One of the reasons I think 90s media is so fascinating is that a person had basically two choices of entertainment at that point - ultra-wholesome saccharine programming that even the newest installations of felt like they were from a bygone era, or the new trend of ultra-sensational, gritty "realism" that, while technically closer to depicting the world also often dramatized it to a degree beyond what most people were actually experiencing.
That proximity to reality, especially relative to previous offerings, though, gave the dramatizations an air of legitimacy in the subconscious of many viewers that I think paved the way for seeing increasingly more and more extreme events as "normal."
Take, for example, extremes in heterosexual relationships. The vast majority of married couples prior to the last handful of decades had been depicted as happily monogamous, with few and very mild issues. Then, in the interests of telling "real" stories, there was an explosion beginning in the 90s of couples who actively hated each other, used each other, cheated on each other, and controlled each other.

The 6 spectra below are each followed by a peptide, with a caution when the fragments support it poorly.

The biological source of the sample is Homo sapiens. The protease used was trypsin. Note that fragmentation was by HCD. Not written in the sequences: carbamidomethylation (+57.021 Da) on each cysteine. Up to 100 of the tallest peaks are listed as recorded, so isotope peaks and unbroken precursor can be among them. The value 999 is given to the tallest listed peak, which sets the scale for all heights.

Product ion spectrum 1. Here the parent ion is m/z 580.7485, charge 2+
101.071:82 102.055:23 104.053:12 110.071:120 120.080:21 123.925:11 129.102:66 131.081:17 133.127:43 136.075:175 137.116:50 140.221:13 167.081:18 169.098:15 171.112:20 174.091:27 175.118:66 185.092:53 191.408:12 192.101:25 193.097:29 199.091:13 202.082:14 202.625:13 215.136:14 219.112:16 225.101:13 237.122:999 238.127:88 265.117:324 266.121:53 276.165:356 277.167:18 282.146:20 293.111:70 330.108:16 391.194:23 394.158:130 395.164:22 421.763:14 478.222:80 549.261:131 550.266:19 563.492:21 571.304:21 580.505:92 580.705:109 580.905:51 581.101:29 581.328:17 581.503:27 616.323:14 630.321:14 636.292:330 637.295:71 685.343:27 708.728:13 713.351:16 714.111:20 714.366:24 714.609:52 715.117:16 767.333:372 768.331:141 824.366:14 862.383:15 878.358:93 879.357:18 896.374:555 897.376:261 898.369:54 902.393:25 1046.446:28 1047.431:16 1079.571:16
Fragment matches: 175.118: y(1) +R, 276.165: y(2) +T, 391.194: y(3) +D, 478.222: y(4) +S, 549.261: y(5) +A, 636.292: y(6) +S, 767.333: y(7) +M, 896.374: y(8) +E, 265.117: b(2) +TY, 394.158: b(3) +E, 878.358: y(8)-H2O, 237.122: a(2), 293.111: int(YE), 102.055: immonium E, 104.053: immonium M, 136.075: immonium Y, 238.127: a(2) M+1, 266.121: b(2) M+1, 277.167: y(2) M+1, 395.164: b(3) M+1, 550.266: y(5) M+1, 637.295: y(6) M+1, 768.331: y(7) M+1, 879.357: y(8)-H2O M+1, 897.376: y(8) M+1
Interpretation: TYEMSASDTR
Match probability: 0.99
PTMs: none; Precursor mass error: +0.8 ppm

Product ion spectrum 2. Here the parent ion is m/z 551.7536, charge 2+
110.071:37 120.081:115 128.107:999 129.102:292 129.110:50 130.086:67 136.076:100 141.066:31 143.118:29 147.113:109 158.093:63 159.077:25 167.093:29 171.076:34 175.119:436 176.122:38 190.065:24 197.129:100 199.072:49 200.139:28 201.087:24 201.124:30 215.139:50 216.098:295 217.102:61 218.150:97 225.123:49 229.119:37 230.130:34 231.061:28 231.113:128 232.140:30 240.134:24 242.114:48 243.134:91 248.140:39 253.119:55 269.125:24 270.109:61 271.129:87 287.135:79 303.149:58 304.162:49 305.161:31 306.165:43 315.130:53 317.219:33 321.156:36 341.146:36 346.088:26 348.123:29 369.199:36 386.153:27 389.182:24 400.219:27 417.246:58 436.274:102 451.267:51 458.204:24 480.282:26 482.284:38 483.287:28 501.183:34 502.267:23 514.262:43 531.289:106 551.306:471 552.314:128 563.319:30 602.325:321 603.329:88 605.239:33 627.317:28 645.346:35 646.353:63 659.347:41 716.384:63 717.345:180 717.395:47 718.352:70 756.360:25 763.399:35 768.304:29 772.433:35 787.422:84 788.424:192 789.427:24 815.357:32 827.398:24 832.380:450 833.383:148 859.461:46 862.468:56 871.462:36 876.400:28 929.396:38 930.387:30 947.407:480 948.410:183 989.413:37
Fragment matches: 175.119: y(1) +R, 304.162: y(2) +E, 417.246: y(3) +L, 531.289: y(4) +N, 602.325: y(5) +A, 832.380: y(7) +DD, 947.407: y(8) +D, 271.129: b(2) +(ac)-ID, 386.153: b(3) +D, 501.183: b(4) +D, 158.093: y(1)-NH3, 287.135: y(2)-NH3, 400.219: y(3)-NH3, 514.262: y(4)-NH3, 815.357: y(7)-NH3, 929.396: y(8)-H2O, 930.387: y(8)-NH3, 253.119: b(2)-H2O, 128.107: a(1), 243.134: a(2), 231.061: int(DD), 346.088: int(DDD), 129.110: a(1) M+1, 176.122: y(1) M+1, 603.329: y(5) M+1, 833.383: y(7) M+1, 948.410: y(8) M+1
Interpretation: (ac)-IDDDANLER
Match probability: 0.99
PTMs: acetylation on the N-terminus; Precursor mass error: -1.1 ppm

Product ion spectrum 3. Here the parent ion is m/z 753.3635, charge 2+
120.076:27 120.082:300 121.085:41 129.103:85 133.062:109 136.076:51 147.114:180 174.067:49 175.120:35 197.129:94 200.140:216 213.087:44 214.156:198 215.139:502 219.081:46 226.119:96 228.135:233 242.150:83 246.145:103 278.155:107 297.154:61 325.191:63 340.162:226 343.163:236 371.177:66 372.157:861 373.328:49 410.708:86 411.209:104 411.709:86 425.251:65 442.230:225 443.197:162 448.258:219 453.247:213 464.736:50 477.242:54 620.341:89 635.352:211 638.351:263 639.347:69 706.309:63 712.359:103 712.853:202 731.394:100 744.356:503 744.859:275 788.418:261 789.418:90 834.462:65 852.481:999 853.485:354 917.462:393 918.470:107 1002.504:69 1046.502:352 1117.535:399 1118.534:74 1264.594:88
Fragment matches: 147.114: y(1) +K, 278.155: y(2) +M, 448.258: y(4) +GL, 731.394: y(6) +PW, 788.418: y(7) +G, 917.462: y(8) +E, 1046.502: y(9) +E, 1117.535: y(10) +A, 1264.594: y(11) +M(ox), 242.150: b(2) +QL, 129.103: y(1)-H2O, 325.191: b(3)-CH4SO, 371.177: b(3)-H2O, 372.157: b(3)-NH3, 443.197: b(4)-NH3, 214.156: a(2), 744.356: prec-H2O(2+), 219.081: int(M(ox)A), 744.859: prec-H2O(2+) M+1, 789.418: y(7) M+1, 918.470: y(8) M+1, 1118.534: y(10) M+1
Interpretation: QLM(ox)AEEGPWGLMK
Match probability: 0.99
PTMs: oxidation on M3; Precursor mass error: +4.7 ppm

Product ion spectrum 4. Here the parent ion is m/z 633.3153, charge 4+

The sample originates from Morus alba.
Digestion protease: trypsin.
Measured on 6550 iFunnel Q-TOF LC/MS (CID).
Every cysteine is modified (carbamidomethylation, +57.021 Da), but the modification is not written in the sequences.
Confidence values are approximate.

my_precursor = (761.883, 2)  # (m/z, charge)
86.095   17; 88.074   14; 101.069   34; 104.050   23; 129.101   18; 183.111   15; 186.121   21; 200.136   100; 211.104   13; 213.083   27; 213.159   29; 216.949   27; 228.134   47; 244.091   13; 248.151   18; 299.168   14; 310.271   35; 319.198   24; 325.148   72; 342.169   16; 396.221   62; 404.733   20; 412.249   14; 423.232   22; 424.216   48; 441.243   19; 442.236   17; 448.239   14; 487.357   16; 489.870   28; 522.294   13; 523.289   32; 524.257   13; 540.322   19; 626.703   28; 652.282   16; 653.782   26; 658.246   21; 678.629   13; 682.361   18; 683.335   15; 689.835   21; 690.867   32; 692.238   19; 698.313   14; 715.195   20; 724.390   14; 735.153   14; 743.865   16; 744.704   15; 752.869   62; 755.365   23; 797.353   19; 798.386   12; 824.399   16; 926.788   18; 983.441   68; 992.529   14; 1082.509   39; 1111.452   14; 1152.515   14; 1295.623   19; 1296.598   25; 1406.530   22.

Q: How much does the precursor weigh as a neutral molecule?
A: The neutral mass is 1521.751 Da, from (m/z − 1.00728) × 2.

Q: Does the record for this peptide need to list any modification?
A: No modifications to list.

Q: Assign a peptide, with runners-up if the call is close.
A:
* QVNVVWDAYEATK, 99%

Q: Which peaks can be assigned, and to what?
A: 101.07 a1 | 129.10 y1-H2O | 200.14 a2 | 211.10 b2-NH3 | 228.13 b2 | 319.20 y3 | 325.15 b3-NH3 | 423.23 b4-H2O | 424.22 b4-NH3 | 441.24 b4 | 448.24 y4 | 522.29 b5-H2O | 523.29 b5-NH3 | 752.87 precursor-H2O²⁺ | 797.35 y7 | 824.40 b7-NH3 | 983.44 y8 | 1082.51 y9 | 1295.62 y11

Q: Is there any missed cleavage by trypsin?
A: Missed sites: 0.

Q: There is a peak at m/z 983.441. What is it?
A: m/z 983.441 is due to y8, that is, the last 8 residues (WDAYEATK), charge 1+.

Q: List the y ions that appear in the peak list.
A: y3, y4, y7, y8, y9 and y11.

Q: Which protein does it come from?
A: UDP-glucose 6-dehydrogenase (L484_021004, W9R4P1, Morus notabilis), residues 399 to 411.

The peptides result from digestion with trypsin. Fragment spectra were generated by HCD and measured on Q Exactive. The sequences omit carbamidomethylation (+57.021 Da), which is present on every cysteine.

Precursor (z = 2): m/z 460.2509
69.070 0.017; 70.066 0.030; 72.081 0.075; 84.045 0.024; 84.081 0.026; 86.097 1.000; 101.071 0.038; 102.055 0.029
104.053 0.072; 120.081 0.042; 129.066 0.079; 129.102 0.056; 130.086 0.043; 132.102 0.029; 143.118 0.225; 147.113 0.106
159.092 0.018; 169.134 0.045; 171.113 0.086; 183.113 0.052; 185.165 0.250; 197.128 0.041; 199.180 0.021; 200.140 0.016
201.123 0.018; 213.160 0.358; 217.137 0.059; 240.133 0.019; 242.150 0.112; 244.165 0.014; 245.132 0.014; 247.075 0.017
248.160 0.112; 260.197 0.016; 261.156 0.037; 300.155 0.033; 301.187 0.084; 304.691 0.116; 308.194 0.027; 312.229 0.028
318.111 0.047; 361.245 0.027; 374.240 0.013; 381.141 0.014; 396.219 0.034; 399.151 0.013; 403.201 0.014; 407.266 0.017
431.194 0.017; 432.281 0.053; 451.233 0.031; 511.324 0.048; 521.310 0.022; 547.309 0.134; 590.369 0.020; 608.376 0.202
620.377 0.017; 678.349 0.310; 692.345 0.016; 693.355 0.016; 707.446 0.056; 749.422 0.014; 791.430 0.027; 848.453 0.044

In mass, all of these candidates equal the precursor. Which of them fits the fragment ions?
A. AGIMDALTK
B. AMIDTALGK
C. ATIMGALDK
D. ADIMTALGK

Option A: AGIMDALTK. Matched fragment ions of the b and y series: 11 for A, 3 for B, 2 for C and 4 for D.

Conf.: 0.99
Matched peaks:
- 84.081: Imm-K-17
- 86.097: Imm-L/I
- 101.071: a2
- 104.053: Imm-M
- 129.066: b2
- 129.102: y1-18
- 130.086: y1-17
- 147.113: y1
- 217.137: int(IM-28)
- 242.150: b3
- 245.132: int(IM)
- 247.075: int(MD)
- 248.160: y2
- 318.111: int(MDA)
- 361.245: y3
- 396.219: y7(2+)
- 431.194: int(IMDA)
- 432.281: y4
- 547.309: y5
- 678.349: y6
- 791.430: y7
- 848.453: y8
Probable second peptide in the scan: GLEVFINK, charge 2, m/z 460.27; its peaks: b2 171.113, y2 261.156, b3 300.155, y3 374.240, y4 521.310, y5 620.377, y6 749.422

While there is, of course, value in telling the stories of extreme events that can and do occur in the world (especially to expose oppressive relations like those between men and women, heterosexuals and homosexuals, etc), media's concern with rating tends to lead to an oversaturation of the most emotionally provoking content, which can skew viewer perceptions of how common certain behaviors and situations really are. This will and has surely dropped people's inhibitions around negative behavior; they have been both desensitized and rationalized by the idea that "everyone" does bad things sometimes.
And now we seem to be in a place I liken to the old Eddie Izzard (I know, I know) joke about "original" sin: aka, the idea that the goal is to confess the most "original" sin the vicar has ever heard. Many modern (horror) movies and shows are more addicted to the idea of showing you the most original sins than they are with creating relatable characters and lives.
The 90s is interesting in this vein not only because it represents the beginning, but it's actually a little condescending about it too, having had to shrug off the criticism it received in its time by maintaining that anyone who thought they were going too far was simply ignorant and out of touch. You can see the pressure to convert to the jaded Gen X worldview. It's tangible.
If you ever wonder when we all decided the coolest type of person to be was an asshole who only looks out for themselves, it started here, with the decision that the coolest type of person to be was one who rolled their eyes and believed in nothing, on the assumption that everyone already was an asshole.